COLOR PHOTO: PHOTOGRAPH BY BILL FRAKES COLOR PHOTO: GREG FOSTER COLOR PHOTO: TAYLOR JONES COLOR PHOTO: DAMIAN STROHMEYER COLOR PHOTO: GREG FOSTER COLOR PHOTO: BILL FRAKES SIMPLE PLAN With Carr starting and big questions at tackle, the Texans will keep things conservative on offense. COLOR PHOTO: BOB ROSATO RISING SUPPORT Carr won over local fans when he said he wanted "to whup up on the Cowboys as much as anyone."

These four rookies, drafted after the first round, made lasting
impressions in camp and should be major contributors this year

Drafted in second round, 34th pick
Concerns about his character following an NCAA suspension last
year for an extra-benefits violation--not to mention a rep for
fumbling--dropped Foster out of the first round. A left knee
injury will sideline the former UCLA star for the first four
weeks, but when he returns Foster should dramatically improve a
rushing attack that ranked 29th in the NFL in 2001. "He'll be a
great one," says Panthers coach John Fox. Case in point: On his
first preseason carry, Foster broke loose for an electrifying
61-yard score.

Drafted in second round, 37th pick
Entering the bell lap of Emmitt Smith's race to the NFL career
rushing record, Dallas had concerns at center and right guard.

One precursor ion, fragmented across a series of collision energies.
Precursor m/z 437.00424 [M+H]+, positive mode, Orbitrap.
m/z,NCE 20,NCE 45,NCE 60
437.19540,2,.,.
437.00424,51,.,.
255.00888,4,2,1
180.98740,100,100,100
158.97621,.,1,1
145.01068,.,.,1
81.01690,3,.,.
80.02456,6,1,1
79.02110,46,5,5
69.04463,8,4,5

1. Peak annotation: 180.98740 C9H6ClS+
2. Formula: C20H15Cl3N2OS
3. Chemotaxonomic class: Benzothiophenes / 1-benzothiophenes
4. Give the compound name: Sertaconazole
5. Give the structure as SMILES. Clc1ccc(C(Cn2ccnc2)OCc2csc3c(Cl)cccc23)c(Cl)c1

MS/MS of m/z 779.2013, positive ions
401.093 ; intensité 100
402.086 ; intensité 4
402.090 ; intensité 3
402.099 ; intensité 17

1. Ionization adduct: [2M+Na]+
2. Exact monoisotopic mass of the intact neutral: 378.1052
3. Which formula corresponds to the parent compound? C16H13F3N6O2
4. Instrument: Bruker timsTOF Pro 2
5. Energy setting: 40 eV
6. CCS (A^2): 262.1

The uncertainty at center, however, lasted only one week of
training camp, by which time Gurode, a feisty rookie from
Colorado, had sufficiently dazzled coaches to become, at 326
pounds, the NFL's heaviest starter at his position. With a last
name that's frequently mispronounced (it's Jer-ROD), he'll likely
become known by what's surely the best rookie nickname: The

Drafted in second round, 65th pick
A 5'9", 190-pound flash out of Louisville who could be mistaken
for Pro Bowl wideout and teammate Troy Brown, Branch caught eight
passes for 129 yards in the first half of New England's preseason
opener against the Giants, prompting coach Bill Belichick to say
that he had to figure out a way to get the rookie on the field.
The Patriots thought they had fortified their receiving corps
with free agent Donald Hayes. After Branch's catch-everything
camp, that position is looking downright dangerous.

Drafted in third round, 80th pick
In the 259-pound Overstreet, a three-year starter at Tennessee
at defensive end, the Falcons saw a player they felt could make
the transition to weakside linebacker in their new 3-4 scheme.
They also figured he might occasionally spell defensive end
Patrick Kerney, the team's leader in sacks last year, who was
moving to the weak side too. Plans have changed. Because he had
such an exceptional camp, Overstreet was penciled in as a
starter at linebacker, and Kerney will stay put at right end on
what should be one of the league's most improved defenses.